By Tom Dare
INCREDIBLE FOOTAGE from the Second World War showing the evacuation of British troops from Dunkirk from the Germans point of view has resurfaced today, giving a rare insight into the huge scale of the operation which saw more than 300,000 men rescued from the beaches of northern France.
The chilling video, produced by the Nazi propaganda machine for a newsreel distributed to the German public, shows Luftwaffe pilots raining bullets and bombs down on British ships as they attempt to ferry troops back across the English Channel, while further clips show some of those same ships engulfed in flames as they sink beneath the surface of the water.
The footage also shows pillars of smoke billowing from the oil refineries in and around the town of Dunkirk following a Luftwaffe assault on the trapped British soldiers, while another clip reveals the charred remains of a British destroyer on the beach, with a huge hole blown through the centre of its hull.
Made famous worldwide by director Christopher Nolan’s award-winning film of the same name, the events at Dunkirk between May 26 and June 4 1940 have become part of British folklore in the years since the incredible events unfolded.
After Germany invaded Poland in September 1939, Britain sent significant numbers of men to the continent, with commanders expecting a long drawn out conflict similar to the trench warfare of the First World War. But Germany had other plans, and on May 10 1940, after months of stand-offs between the two forces, Germany invaded Belgium, taking the allies by surprise and quickly capturing key strategic positions which allowed German forces to pour into Belgium.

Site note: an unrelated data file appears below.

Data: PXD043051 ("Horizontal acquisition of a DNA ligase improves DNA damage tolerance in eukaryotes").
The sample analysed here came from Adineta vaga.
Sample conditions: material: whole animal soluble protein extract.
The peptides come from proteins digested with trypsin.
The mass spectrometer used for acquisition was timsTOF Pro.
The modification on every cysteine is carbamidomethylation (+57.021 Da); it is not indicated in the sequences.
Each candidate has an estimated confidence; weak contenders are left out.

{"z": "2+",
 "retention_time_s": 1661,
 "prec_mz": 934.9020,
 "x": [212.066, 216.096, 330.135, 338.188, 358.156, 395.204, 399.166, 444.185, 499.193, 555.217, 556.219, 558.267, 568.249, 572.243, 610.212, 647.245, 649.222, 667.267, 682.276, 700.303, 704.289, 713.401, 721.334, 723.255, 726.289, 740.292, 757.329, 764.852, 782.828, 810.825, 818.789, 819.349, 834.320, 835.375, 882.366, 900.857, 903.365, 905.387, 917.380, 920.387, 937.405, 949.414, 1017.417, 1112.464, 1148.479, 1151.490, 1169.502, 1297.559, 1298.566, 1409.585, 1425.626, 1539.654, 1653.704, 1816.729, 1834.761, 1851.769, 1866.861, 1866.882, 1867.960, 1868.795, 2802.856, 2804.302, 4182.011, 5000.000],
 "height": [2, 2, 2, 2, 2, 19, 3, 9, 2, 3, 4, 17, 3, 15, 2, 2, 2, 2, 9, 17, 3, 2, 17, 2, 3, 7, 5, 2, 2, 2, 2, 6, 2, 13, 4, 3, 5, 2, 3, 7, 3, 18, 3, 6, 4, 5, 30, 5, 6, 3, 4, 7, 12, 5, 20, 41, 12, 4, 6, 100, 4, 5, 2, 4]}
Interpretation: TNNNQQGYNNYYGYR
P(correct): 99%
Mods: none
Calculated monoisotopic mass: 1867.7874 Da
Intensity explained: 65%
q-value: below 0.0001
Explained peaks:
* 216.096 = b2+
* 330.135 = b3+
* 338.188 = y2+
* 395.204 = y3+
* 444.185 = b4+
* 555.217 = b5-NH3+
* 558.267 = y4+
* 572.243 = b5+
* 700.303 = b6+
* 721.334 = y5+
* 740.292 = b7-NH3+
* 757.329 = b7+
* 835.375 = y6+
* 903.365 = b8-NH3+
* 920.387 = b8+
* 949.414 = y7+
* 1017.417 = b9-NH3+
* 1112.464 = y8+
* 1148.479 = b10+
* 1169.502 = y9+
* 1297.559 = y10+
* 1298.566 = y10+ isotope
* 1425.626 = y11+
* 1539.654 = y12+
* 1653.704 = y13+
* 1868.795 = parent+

No one, not least Britain, expected this move from the Germans, and the allies were immediately forced onto the back foot. Then, almost as soon as the Allies were in place, the second phase of the German plan began as another invasion tore through the Ardennes, a region dismissed by the Allies as unsuitable for tanks and armoured vehicles. Thinking the forest was too thick and dense for any meaningful advance, the allies had left this part of their line woefully under-defended, something the Germans took full advantage of.
In just 11 days, Germany had smashed through the allied lines and surrounded the British Expeditionary Forces, forcing a humiliating retreat to the one remaining available port; Dunkirk. All in all, there were approximately 400,000 men on the beaches of Dunkirk, and should the Germans have continued their advance the vast majority of these would have been wiped out.
However, the Germans halted their advance on May 24, giving the allies time to regroup and make plans for the evacuation of the port. This began on May 27, with a series of both Royal Navy and civilian ships ferrying soldiers back across the English Channel to Britain. On the first day of the evacuation, under heavy attack from both the air and sea, approximately 7,669 men were ferried to safety. These numbers increased on a daily basis, peaking at a remarkable 68,000 men on May 31.
By the last day of the evacuation over 300,000 had been evacuated, while 40,000 were either captured or killed. The evacuation was hailed by then-Prime Minister Winston Churchill as a “miracle of deliverance,” in parliament, and prompted his famous “we will fight them on the beaches,” speech shortly after.